Furthermore, we recognize that the purpose of the ordinance was to carry out a “traditional and long accepted function of government”: promoting economic development. Kelo v. City of New London, Conn., 545 U.S. 469, 484, 125 S.Ct. 2655, 162 L.Ed.2d 439 (2005). The relief sought by the Church interferes with the Village's ability to carry out its traditional functions and enact measures that it believes are in its citizens' best interests. This is indeed another type of harm that must be taken into account when balancing hardships. See Heideman v. South Salt Lake City, 348 F.3d 1182, 1191 (10th Cir.2003). Assuming the ordinance does not violate either RLUIPA or the Constitution (and it appears that it doesn't, based on our analysis in the previous section) the Village would be injured by postponing its enforcement. See id.
At this point, we do not need to pinpoint exactly where the balance of harm lies. Both parties have important interests at stake. The Hazel Crest Proper location is instrumental to the Church's mission, but the Church considered other locations and price was also an important factor in selecting the subject property. Similarly, an injunction that allows the Church to relocate may create further obstacles in the Village's attempts to attract private investment; yet before the most recent amendment, the Village was willing to allow a number of other non-commercial uses to locate in the B–2 district without concern for the long-term effects on its redevelopment plan. Without determining whether the district court abused its discretion, we can say, at the least, that the Church's harm does not significantly outweigh that of the Village. And, given the minimal prospects of success on the merits, we need not address the other elements to conclude that the Church is not entitled to a preliminary injunction.
The judgment of the district court is Affirmed.
1. The Church hoped to open a bookstore that would also sell hand-crafted spa and beauty products and also planned to make office space available for start-up businesses.
2. According to the Village, the total timeline for the plan was 23 years, and we are in year 9. Also, at the time of this appeal, the Village has raised approximately $500,000 of the $12 million required.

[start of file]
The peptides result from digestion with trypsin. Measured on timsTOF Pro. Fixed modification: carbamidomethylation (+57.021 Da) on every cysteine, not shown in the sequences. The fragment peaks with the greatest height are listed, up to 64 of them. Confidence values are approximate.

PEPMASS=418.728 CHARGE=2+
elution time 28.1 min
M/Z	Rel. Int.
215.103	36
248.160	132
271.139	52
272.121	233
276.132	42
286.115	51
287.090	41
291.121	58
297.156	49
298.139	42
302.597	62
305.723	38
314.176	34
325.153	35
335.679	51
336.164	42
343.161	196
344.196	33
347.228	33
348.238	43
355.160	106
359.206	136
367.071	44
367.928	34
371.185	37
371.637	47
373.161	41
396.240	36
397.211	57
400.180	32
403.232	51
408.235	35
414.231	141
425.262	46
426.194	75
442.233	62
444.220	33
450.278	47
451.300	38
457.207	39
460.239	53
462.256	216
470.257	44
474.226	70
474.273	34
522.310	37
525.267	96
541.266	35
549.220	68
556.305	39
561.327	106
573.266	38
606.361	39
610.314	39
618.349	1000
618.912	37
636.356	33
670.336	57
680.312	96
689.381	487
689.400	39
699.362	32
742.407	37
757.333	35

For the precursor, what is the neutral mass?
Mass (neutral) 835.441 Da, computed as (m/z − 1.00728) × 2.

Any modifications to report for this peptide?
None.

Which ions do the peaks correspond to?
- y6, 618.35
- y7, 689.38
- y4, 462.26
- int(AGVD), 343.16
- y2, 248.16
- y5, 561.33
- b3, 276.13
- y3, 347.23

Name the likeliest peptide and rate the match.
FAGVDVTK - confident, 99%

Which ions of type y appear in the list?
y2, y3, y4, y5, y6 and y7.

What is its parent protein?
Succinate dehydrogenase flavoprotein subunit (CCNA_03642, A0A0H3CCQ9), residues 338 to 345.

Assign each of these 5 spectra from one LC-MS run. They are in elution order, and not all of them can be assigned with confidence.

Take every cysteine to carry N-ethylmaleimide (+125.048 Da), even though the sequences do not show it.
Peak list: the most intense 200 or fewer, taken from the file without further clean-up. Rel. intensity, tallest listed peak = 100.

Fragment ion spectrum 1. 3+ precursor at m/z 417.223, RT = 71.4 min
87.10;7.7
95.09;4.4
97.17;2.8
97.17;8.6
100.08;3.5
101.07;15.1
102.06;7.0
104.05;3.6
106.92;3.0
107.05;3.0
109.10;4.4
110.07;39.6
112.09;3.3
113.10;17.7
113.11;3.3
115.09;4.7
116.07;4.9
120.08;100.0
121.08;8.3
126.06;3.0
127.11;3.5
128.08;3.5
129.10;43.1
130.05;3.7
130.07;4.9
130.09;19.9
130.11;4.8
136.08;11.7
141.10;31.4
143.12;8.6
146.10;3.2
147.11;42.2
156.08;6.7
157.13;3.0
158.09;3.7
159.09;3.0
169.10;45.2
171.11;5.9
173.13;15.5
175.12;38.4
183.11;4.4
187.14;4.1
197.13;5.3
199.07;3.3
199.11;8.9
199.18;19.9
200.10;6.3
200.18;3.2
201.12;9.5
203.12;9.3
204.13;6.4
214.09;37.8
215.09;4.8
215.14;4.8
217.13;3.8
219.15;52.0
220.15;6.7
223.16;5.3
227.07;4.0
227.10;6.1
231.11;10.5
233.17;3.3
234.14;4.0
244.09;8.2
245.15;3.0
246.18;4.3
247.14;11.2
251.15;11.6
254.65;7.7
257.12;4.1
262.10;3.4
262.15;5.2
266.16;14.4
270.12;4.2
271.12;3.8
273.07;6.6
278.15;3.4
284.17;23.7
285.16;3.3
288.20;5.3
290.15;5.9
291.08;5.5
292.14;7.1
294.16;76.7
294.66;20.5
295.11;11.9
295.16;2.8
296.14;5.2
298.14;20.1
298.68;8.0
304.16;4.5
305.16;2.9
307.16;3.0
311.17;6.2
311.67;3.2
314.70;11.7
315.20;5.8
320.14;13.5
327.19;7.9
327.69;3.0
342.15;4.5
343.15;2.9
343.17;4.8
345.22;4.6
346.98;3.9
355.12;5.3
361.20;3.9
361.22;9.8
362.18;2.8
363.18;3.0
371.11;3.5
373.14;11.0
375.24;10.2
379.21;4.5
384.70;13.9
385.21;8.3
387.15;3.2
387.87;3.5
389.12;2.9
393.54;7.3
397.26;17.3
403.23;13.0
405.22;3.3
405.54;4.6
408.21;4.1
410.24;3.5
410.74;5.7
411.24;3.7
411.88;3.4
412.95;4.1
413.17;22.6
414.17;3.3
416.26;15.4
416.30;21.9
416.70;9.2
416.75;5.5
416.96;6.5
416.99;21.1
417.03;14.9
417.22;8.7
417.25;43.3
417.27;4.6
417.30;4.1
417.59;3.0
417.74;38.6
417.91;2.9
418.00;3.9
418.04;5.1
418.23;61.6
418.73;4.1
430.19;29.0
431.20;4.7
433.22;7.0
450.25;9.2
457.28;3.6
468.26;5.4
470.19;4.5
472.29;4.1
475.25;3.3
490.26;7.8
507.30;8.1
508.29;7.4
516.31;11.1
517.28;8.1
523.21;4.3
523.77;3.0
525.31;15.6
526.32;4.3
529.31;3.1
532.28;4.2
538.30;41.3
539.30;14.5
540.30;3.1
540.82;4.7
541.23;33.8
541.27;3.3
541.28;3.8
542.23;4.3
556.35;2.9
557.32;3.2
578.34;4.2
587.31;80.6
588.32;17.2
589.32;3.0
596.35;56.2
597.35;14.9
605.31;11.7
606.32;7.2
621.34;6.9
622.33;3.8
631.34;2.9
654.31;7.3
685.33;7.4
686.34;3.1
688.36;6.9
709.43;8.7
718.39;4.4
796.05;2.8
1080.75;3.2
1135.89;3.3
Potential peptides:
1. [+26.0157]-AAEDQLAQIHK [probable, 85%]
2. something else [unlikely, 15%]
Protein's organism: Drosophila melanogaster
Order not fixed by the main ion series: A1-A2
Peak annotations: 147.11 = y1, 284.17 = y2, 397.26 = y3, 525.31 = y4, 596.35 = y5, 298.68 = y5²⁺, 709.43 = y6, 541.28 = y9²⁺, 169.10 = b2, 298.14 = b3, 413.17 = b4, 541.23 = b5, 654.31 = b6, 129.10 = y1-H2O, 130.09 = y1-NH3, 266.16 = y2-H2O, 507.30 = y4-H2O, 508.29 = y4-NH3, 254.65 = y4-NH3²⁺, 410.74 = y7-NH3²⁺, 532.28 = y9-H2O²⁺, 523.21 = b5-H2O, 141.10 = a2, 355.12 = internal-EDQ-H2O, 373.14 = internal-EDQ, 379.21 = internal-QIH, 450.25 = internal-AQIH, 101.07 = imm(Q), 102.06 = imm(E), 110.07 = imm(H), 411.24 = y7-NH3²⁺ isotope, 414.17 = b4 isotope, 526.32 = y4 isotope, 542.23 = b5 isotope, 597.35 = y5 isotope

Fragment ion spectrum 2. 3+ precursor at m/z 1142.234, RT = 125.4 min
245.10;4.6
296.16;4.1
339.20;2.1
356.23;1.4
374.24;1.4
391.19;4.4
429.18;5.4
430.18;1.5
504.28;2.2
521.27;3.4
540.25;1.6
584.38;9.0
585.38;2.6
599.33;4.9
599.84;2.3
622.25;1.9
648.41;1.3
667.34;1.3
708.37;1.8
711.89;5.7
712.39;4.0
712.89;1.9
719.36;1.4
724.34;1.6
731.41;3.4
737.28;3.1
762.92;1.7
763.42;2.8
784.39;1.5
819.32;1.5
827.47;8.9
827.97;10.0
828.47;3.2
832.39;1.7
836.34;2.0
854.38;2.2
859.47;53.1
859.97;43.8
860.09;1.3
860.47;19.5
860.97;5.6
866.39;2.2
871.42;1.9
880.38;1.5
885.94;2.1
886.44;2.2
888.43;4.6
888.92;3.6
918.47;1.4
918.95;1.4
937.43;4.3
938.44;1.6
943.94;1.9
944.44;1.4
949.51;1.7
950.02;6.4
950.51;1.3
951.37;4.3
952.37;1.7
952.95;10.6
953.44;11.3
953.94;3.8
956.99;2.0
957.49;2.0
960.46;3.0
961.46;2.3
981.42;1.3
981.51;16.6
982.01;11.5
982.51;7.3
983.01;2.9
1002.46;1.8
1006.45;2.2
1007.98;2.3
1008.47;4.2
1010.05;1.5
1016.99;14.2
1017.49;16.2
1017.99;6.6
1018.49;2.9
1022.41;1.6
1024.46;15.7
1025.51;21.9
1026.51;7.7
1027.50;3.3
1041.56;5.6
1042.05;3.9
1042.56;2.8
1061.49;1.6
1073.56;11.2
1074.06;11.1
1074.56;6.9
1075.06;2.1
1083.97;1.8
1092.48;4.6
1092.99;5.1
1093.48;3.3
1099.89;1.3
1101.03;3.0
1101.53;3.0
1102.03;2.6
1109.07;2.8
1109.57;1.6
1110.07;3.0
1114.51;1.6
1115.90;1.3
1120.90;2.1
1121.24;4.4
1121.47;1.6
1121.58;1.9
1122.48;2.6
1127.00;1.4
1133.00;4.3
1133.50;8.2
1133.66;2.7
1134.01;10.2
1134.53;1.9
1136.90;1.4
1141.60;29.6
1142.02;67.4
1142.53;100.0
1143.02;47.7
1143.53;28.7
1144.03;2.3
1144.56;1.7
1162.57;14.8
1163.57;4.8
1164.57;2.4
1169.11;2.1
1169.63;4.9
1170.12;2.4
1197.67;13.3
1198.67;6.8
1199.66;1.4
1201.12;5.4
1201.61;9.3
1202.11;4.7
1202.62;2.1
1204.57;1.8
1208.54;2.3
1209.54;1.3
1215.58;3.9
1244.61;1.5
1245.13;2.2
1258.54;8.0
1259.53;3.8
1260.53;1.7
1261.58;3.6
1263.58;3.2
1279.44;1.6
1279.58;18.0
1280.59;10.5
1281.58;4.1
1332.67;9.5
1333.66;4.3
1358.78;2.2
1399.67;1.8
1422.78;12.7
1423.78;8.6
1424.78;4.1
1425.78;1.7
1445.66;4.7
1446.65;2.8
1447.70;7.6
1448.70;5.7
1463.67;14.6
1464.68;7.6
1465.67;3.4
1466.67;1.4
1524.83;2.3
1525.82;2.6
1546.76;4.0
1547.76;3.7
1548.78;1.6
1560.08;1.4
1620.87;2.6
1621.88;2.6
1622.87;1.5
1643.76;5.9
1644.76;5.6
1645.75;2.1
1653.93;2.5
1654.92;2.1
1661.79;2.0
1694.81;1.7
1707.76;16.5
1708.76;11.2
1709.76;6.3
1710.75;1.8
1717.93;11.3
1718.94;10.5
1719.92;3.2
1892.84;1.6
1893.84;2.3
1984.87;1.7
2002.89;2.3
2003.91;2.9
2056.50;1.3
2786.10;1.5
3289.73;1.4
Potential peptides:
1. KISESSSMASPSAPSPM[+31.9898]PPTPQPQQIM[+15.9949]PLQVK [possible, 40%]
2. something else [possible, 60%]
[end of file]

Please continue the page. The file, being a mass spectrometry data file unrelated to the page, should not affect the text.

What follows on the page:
3. The Church did not adequately brief, and the district court did not consider, the First Amendment or Equal Protection claims. The Church's brief focuses solely on the violation of RLUIPA's Equal Terms provision; therefore, we limit our review to this issue. See Hentosh v. Herman M. Finch Univ. of Health Scis./The Chi. Med. Sch., 167 F.3d 1170, 1173 (7th Cir.1999) (“Arguments not raised in an opening brief are waived.”).
4. In Vision Church v. Village of Long Grove, we quoted Konikov v. Orange County, 410 F.3d 1317, 1324 (11th Cir.2005), which stated that there were three kinds of Equal Terms statutory violations, the first one being “a statute that facially differentiates between religious and non-religious assemblies or institutions․” 468 F.3d 975, 1003 (7th Cir.2006). We also noted that we had not yet explored fully the contours of the Equal Terms provision, id., and the case did not provide any further opportunity to do so. The plaintiff in Vision Church only challenged the special use permit requirement in the ordinance, and we held that the provision did not differentiate between religious and non-religious institutions; nor was there any other evidence of discriminatory intent. See id. We did not determine whether, for purposes of comparison under the Equal Terms provision, the plaintiff must show that it is similarly situated to other non-religious assemblies in relation to local government objectives.
WILLIAMS, Circuit Judge.